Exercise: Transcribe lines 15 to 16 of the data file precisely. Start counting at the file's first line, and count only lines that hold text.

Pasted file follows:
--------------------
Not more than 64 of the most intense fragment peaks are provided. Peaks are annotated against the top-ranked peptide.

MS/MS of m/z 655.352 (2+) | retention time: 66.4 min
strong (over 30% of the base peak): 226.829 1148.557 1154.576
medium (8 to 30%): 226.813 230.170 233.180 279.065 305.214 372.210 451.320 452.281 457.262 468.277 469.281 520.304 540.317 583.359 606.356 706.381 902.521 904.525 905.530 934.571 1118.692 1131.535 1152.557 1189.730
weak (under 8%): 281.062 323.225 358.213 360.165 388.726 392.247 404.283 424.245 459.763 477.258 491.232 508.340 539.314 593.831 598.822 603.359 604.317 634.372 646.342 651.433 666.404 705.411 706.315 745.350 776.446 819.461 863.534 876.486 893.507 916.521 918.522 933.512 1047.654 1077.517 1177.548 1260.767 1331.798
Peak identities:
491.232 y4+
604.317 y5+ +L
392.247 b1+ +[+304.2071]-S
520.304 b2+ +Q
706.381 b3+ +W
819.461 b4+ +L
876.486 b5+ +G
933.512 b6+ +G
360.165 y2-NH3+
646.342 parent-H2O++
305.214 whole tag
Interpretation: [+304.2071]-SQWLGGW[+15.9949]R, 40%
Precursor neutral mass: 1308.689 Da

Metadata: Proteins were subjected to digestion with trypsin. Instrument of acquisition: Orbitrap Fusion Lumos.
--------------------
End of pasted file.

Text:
360.165 y2-NH3+
646.342 parent-H2O++